In the gallery, Jeff Wall's lightboxes have a commanding physical presence. One of Wall's larger lightboxes can cover most of a good-sized wall. They can be overwhelming, gigantic, in relation to the spectator's body, Wall's backlit panels inflate the humble photograph to a grand scale.
Wall's After Invisible Man (1999-2000) stands over 8 feet tall and is almost six feet wide. Structured like a Baroque painting, the photograph advances in spirals, bringing us to the image's emotional center, forgoing clarity of line in favor of volume and mass. We cannot read it as one gestalt whole, as we might read Cartier-Bresson's "decisive moment." We have only the figure, lost in his mysterious task, and his equally illegible environment. Wall gives us a photograph that reads with the intensity and complexity of an Old Master painting.
We react to Wall's photograph as we might react to a painting. This is no accident. Throughout his career, Wall has referenced painting -- especially European Old Masters -- as both a source and a foil for his practice. Wall's approach to photography can best be described as "painting with photographs." The SFMOMA's current retrospective provides visitors with a bird's-eye view of Wall's career, allowing us to track Wall's development of this painterly photography. We watch as Wall refines his understanding of the photograph, first pushing at the boundary between painting and photography, then pulling back.
The lightboxes' sense of monumentality and their "unnatural" gigantism were both calibrated moves, part of Wall's desire to forge a new direction in photography. Wall developed his signature style during conceptual art's heyday. He began in a completely different place, creating small, intimate pieces similar to Dan Graham's "Homes for America" or Robert Smithson's "Monuments of the Passaic." He then dabbled in film, working on several experimental pieces that were never completed. Wall supposedly "stumbled" upon his signature lightbox style while riding a bus in Barcelona. The year was 1977, and Wall felt blocked. He had just quit making films, because he didn't think he was a "good collaborator." In Europe, Wall toured the major museums, paying special interest to Old Master paintings -- Velazquez, Manet, Degas, Goya -- seeking to push his photography in the same direction, to be "painterly" and not graphic.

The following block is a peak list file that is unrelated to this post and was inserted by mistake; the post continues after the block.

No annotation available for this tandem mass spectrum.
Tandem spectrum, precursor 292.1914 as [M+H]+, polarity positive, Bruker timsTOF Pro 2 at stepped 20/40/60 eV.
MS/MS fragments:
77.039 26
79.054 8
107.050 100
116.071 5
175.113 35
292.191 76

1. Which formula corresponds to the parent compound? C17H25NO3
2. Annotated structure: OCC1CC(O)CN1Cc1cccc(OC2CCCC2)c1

"In the 1970s," Wall has said, "I felt I had to stay away from what I then saw as a beautiful canon of photography... epitomized to me by two books: Walker Evans's American Photographs and Robert Frank's The Americans." Wall's desire for a painterly aesthetic derived from his desire to snatch photography away from the snapshot, away from straight photography's modernist mainstream, in order to forge a more relevant form.
Wall rejected straight photography's injunction that the photograph should be a straight, unadulterated document of reality. He preferred to treat each image as a director might treat a film still. Images could be staged. The film could be manipulated. And indeed, Wall took full advantage of his tools. Without digital manipulation, photographs like "A Sudden Gust of Wind (After Hokusai)" (1995) would not have been possible. These staged scenes always carry a certain tension between realism and idealism, as if Wall were uncomfortable with the idea of carrying painting's potential for idealization and subjectivity over into photography's realm.
Yet real as Jeff Wall's details might appear, they, too, are dramatized. Part of Wall's mise-en-scene, they form the foundation of the photograph's psychological drama. And here we return to the Old Masters' carefully groomed canvases. Wall's photographs move away from treating the photographic image as a series of fragments, pulled from the world, to treating the photographic image as an integrated whole, a collection of carefully orchestrated, psychologically motivated parts. Under Wall's hand, the photograph takes on some of painting's emotional charge, concerned less with documenting reality than with psychology, narrative, and emotion.
Jeff Wall is at SFMOMA through January 27,2008.